Thanks to the generosity of donors, the Indianapolis Symphony Orchestra has cleared one major hurdle on its path to financial stability. But the biggest challenges lie ahead.
The most immediate threat to the ISO’s future was put to rest when the orchestra announced it had exceeded its goal, set last fall, of raising $5 million by Feb. 3. Reaching that fundraising milestone, which required it to raise almost as much in three months as it typically raises in a year, locked in a long-term employment contract for musicians that was cobbled together after a contentious labor dispute delayed the start of the ISO’s season.
Failure to hit the fundraising mark would surely have sent management and musicians back to square one on contract negotiations, a scenario that could have caused irreparable damage to the 83-year-old orchestra.
That was avoided, but of course the orchestra didn’t emerge unscathed. Uncertainty about its future must be the reason the ISO has been without a chief executive for an entire year now. It was last February that longtime CEO Simon Crookall parted ways with his employer after a mostly calm seven years that turned stormy after the recession put the orchestra in a financial bind.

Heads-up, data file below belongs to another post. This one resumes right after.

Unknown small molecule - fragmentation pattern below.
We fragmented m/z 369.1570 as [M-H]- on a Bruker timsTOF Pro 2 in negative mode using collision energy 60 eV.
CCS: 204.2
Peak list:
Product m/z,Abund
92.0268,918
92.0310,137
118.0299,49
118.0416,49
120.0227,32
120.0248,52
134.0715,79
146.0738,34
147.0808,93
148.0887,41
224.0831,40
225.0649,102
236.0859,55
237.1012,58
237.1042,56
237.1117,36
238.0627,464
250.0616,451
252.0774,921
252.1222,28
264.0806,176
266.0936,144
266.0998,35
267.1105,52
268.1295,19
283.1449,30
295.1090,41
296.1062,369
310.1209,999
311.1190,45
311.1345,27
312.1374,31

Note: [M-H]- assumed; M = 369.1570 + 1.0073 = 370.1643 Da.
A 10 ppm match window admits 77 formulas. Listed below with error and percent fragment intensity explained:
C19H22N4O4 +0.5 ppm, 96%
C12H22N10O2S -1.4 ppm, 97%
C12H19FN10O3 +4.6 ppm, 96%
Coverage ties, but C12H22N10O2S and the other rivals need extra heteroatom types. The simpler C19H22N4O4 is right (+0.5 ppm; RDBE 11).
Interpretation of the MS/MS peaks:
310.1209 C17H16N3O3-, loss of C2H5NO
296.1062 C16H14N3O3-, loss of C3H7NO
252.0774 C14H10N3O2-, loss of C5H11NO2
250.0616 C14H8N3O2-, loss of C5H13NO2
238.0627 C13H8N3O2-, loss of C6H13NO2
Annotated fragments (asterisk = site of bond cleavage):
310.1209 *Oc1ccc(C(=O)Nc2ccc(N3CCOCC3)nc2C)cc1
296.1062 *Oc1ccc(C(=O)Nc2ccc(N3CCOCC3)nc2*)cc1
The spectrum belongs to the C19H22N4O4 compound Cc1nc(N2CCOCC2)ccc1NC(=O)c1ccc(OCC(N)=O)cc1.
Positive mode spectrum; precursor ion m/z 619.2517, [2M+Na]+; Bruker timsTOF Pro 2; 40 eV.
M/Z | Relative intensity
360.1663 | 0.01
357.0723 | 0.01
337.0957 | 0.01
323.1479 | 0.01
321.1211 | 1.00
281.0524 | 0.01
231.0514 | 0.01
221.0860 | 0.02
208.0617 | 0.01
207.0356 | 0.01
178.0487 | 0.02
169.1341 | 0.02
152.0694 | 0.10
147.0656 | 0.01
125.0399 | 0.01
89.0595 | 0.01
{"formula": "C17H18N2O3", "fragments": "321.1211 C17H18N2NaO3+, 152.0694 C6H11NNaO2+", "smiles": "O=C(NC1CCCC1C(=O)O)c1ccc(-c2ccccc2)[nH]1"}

It’s hard to hire a skipper for a ship that appears to be sinking. Now that the musicians’ contract is in place, the ISO board should move swiftly to introduce a chief executive capable of leading the orchestra on the new course that’s been set.
The new strategy revolves around raising enough earned and donated income to lessen the ISO’s reliance on its endowment. It drew 44 percent of its 2011-2012 operating budget from the endowment, an unsustainable level in the long run.
Reducing the endowment draw isn’t likely without restoring the public’s confidence in the orchestra as an organization and finding new audiences for its music.
The contract dispute and down-to-the-wire fundraising campaign made it apparent the ISO is on shaky ground, but there’s a positive story to tell about exceeding the goal. The money was raised, after all, without a chief executive and with scant vocal support from city leaders. That should send a positive signal about the ISO’s resilience and its standing in the community.
The bigger challenge is tweaking the product. The public’s appetite for classical music is still there, but it’s spread among fewer people. The pops concerts the ISO offers have an audience, but it’s not substantial enough to fill the seats.
Perhaps the answer lies in an experiment launched Feb. 1. That was the ISO’s first performance of music from New Amsterdam Records, a Brooklyn-based label that prides itself on pulling together music that can’t be pigeonholed by genre. As IBJ’s Dan Human reports on page 6, New Amsterdam is the ISO’s partner in trying to redefine the orchestra’s role in contemporary society.
It’s a riddle consuming orchestras around the country. We’re just glad the ISO is still in a position to help solve it. •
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